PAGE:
Hillyer Laboratory

Julián F. Hillyer, Ph.D.

Vanderbilt University


Mosquitoes are cosmopolitan pests and disease vectors.  For the completion of their life cycle, females of all anautogenous species are required to take a blood meal for the production of eggs.  Blood feeding can cause irritation in mammals and can potentially lead to the transmission of deadly and debilitating pathogens such as Plasmodium falciparum (malaria), Wuchereria bancrofti (lymphatic filariasis), dengue fever virus, and West Nile virus.  To date, the control of mosquitoes and mosquito-borne diseases has consisted of killing the mosquito using chemical or biological agents, using drugs to treat infected individuals, and limiting vector-human contact.  Although these approaches have reduced mosquito populations and disease prevalence in certain regions, their effectiveness is diminishing.  Primary reasons for this include the emergence of insecticide resistance in mosquitoes and drug resistance by pathogens.  Hence, because of the diminishing efficacy of current control methods, compounded by the failure to discover new insecticide replacements, drugs, and effective vaccines, it has become necessary to develop new control strategies.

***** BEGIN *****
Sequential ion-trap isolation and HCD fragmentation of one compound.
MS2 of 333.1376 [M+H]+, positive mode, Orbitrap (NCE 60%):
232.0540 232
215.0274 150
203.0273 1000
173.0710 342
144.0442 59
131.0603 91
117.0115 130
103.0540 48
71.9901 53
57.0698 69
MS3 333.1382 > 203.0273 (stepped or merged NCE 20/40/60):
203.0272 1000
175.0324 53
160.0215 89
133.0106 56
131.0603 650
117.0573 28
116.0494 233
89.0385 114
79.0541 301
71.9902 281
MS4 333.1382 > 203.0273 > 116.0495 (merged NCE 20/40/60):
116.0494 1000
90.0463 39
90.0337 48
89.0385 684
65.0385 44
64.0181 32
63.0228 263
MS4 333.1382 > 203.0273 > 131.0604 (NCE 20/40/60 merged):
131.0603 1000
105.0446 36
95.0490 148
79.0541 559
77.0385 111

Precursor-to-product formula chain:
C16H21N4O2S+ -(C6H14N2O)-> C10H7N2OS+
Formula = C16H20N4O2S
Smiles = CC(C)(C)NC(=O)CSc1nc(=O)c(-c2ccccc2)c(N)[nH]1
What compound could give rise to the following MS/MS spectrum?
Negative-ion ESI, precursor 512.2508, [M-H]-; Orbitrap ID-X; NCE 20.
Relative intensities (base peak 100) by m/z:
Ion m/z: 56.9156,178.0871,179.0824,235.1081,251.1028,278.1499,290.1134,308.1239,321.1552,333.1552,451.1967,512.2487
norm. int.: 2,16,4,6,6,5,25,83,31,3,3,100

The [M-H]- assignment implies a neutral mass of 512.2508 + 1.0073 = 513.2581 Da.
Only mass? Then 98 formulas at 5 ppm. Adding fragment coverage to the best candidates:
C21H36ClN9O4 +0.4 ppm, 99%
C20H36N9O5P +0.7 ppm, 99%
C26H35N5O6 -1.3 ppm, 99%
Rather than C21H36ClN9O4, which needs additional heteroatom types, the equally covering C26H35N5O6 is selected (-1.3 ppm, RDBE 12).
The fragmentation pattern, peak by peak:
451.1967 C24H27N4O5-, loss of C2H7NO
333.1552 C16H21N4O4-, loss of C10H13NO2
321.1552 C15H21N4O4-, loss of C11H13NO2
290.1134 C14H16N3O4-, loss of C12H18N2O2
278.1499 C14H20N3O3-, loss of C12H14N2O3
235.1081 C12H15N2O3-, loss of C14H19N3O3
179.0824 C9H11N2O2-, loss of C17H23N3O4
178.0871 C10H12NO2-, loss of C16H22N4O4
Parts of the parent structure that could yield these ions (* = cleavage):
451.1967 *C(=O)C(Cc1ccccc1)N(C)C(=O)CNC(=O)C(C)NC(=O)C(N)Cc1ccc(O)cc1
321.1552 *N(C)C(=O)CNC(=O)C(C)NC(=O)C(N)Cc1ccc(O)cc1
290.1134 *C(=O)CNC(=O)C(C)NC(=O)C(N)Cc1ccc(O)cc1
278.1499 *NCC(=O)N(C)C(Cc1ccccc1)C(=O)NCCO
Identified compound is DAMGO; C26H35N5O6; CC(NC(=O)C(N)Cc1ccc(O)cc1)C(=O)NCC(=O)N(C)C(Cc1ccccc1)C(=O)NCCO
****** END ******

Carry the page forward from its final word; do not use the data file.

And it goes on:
The Hillyer Lab is interested in basic aspects of mosquito immunology and physiology, focusing on the mechanical and molecular bases of hemolymph (blood) propulsion, and the immunological interaction between mosquitoes and pathogens in the hemocoel (body cavity).  Given that chemical and biological insecticides function in the mosquito hemocoel, and that disease-causing pathogens traverse this compartment prior to being transmitted, we expect that our research will contribute to the development of novel pest and disease control strategies.

  Julián F. Hillyer, Ph.D.

Mosquito research at Vanderbilt University

The Hillyer Lab utilizes state-of-the-art imaging and molecular methodologies to gain a better understanding of mosquito immunology in physiological and organismal contexts.